On her reality television show, Jenni Rivera proved endearing to millions just by being herself. But the 43-year-old Mexican American singer, who was believed to have died in a plane crash early Sunday, also had a desire to act.
Last January, Rivera attended the Sundance Film Festival to promote what would be her first and last film, the independent drama "Filly Brown." In the movie, Rivera plays the incarcerated mother of an aspiring rapper who is trying to maintain a relationship with her daughter from behind bars.
Rivera's part isn't big. Though her character's presence looms over the film, Filly Brown only visits her mother in prison during four intensely emotional scenes. In fact, the role had so little screen time that one of its directors, Youssef Delara, was convinced the popular Latina star wouldn't want to do it.
"It was a lot to ask of a woman of her caliber," Delara said on Sunday, explaining that Rivera spent a month rehearsing with costars and an acting coach before production began. "We knew she had a lot of life experience in her. That's what we worked on."On set, Delara said, Rivera was a warm presence. Because the film had such a low budget, cast members were only paid a nominal fee of a few thousand dollars. The performer asked Delara to give her salary to an older man who was working as a still photographer on the production who she thought could use the money.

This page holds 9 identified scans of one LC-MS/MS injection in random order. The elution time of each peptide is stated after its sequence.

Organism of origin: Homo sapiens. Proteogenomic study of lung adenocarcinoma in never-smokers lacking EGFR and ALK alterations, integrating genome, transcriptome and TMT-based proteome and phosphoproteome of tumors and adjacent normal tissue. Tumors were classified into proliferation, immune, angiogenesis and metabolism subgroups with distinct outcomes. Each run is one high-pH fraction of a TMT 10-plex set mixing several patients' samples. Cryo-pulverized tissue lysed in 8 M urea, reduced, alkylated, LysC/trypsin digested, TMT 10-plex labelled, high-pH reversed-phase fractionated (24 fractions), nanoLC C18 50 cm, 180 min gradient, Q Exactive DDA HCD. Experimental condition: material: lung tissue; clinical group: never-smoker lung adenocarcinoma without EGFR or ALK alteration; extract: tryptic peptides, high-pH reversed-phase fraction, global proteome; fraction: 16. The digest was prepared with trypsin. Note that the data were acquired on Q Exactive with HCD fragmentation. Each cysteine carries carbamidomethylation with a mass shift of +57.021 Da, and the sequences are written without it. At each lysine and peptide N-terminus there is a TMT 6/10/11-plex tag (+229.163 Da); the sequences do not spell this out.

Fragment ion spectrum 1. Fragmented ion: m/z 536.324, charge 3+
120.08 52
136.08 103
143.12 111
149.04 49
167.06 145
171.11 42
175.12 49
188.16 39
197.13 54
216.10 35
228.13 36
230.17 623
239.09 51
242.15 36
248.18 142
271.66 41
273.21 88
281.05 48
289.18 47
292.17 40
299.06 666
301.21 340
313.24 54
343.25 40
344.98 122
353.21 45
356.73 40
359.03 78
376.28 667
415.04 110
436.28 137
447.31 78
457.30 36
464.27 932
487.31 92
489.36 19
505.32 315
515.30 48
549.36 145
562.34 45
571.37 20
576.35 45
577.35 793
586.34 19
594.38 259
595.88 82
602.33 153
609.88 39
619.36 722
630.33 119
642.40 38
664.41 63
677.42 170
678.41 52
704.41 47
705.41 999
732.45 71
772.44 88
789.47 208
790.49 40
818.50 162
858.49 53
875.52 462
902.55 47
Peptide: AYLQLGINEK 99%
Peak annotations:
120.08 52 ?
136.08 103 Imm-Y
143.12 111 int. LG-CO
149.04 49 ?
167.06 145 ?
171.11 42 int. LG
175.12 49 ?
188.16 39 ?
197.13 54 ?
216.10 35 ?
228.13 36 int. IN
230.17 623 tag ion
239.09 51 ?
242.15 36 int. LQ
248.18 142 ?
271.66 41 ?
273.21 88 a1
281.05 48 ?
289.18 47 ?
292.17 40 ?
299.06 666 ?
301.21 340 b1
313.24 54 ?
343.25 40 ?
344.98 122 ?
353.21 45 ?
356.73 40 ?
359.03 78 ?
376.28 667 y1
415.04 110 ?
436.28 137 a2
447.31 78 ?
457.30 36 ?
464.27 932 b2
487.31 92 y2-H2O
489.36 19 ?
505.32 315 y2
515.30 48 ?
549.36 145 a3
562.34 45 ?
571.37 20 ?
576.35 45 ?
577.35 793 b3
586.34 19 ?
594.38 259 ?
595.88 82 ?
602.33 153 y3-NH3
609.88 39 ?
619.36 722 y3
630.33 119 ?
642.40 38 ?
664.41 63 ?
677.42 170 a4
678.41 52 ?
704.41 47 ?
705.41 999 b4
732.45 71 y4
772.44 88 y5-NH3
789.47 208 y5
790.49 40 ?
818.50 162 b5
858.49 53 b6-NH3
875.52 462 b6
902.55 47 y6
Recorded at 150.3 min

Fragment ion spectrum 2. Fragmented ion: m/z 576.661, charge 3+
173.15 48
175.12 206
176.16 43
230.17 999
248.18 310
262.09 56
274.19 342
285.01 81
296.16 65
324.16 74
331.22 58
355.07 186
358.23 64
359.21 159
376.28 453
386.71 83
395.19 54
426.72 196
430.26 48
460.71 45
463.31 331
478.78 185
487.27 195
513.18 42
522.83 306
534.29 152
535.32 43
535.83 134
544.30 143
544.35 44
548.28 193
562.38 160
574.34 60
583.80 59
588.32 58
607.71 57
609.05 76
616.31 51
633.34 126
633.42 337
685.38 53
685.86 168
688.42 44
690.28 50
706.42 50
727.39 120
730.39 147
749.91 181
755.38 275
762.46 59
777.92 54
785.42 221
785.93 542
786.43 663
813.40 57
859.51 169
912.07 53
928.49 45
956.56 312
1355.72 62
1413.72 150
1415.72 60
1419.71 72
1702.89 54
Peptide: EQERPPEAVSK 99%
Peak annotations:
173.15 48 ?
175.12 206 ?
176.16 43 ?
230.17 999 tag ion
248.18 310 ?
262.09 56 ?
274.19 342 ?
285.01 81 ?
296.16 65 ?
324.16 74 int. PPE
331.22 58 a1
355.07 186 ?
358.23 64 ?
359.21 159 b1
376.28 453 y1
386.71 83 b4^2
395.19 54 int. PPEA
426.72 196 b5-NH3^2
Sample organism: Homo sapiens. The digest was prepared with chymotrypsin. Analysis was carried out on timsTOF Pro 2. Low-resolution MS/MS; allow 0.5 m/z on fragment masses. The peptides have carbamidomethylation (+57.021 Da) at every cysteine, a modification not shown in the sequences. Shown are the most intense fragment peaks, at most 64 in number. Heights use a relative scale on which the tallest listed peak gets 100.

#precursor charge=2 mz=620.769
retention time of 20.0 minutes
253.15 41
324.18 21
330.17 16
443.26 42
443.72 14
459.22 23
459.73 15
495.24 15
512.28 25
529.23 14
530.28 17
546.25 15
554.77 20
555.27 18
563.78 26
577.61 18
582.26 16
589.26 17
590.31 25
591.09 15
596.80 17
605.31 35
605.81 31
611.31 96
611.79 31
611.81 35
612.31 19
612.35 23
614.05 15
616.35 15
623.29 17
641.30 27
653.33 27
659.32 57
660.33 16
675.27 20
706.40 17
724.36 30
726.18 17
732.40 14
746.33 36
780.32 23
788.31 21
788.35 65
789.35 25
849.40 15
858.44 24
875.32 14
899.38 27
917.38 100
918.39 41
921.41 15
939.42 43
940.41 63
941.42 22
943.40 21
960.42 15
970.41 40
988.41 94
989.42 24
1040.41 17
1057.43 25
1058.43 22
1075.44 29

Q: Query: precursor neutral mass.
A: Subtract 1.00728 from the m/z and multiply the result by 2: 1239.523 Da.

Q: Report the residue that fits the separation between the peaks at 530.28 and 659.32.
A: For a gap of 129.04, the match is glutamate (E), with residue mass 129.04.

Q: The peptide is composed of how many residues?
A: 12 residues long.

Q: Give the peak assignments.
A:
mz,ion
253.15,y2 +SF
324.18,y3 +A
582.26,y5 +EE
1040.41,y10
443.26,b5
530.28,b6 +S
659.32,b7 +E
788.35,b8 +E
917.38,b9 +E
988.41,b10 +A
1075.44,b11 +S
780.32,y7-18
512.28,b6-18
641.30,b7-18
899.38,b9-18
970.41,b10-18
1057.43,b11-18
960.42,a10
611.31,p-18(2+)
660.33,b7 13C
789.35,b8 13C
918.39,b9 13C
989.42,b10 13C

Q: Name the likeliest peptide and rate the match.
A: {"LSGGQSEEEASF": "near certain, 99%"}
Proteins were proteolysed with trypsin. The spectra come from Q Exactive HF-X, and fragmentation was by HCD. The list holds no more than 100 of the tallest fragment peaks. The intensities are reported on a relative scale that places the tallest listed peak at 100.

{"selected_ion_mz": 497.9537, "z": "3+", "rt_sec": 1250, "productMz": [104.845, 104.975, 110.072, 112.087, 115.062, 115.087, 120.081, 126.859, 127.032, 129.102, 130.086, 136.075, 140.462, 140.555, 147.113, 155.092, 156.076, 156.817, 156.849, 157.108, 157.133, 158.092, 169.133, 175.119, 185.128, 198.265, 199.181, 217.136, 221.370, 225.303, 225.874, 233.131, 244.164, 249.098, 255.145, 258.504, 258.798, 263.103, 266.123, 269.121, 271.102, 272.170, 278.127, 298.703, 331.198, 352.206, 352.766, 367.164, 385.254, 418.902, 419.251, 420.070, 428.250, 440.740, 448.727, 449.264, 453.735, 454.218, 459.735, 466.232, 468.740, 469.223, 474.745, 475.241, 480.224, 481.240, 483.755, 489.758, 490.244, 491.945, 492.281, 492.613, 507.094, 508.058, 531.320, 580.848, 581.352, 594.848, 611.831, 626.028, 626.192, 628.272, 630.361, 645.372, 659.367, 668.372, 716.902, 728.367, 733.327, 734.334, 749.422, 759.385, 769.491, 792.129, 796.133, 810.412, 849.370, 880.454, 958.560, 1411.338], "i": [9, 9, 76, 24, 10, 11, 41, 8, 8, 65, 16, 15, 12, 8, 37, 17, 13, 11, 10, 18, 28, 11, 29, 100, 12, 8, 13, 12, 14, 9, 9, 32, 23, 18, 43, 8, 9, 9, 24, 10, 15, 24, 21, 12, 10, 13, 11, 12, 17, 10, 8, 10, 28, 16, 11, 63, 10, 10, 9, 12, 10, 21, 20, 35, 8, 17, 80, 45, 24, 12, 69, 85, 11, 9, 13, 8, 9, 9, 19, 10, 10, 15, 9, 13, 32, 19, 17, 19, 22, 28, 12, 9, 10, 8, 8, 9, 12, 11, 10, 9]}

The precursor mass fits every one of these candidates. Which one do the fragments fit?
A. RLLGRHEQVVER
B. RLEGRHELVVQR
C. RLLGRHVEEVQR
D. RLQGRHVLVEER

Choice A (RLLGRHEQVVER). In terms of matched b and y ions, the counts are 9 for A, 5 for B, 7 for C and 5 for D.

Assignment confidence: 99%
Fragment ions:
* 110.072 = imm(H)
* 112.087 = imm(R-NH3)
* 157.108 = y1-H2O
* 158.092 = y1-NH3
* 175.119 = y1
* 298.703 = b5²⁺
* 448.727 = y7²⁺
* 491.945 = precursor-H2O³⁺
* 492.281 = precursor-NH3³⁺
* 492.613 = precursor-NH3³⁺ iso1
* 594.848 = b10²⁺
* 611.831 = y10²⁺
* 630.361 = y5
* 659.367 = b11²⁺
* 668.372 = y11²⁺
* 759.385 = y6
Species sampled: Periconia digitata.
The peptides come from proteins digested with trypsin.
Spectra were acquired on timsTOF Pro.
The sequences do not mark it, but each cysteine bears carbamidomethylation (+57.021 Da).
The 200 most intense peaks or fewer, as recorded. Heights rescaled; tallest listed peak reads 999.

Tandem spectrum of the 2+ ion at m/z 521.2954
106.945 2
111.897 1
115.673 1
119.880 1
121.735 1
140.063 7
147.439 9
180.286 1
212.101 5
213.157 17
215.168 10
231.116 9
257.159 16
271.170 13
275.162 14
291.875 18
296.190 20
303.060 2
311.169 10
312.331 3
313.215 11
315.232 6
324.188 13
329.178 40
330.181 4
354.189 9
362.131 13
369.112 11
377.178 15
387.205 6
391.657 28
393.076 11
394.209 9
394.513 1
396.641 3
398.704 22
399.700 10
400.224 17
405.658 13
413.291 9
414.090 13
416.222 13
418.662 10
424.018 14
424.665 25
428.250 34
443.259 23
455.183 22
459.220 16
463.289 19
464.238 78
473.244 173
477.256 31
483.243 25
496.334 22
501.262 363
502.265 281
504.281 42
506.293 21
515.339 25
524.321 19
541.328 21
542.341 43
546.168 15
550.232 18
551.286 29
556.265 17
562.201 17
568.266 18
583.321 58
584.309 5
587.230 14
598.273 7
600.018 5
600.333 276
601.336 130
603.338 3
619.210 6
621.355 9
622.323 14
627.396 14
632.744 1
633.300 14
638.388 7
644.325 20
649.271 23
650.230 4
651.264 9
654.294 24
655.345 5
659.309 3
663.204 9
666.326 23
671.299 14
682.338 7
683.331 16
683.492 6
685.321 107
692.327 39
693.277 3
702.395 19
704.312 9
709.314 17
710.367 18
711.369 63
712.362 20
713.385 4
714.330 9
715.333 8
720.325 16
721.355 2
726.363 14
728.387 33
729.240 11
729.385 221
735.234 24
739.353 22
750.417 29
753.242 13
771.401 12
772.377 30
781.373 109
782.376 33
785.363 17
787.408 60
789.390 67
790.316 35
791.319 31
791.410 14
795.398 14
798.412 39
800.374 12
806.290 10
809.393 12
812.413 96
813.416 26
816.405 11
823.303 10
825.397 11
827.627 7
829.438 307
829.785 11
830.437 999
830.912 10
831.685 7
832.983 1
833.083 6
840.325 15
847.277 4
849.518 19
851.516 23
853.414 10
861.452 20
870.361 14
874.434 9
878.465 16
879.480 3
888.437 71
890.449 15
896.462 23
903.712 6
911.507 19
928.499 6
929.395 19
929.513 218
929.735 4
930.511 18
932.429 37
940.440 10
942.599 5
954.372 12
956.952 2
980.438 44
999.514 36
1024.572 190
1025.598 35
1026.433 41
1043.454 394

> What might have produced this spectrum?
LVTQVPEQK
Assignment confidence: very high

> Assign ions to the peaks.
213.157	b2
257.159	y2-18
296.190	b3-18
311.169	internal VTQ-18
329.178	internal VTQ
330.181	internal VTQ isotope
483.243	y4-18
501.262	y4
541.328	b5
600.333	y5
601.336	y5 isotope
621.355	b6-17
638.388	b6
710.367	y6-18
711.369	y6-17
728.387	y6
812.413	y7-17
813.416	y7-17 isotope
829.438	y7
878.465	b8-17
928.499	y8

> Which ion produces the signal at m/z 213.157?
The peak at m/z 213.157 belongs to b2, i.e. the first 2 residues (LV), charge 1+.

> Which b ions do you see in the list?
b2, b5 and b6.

"She came to me and said, 'I don't want anyone to know. Just give him what you would have given me,'" the filmmaker explained.
Gina Rodriguez, the actress who played the titular role, recalled a similar experience during the shoot.
"On set, she found out the second assistant director's mom loved her and then brought her a signed picture, perfume and CD," Rodriguez recalled. "She empowered all and still will."
"Filly Brown" is slated to open in around 100 theaters this April, and Delara is hopeful the movie will convey what he believes would have been "just the beginning of Jenni's acting career."
"She's sort of like the every woman," he said. "A lot of women can relate to the fact that she's not this ingenue. She's just this woman who went through a lot and was forged by all the terrible things she went through."
The film's other director, Michael Olmos, agreed. "She was so honest and open with her life," he said Sunday night. "There was never a wall between her in a professional level and her in a personal level. All her scars were just there, and people can relate to that."
PHOTOS AND MORE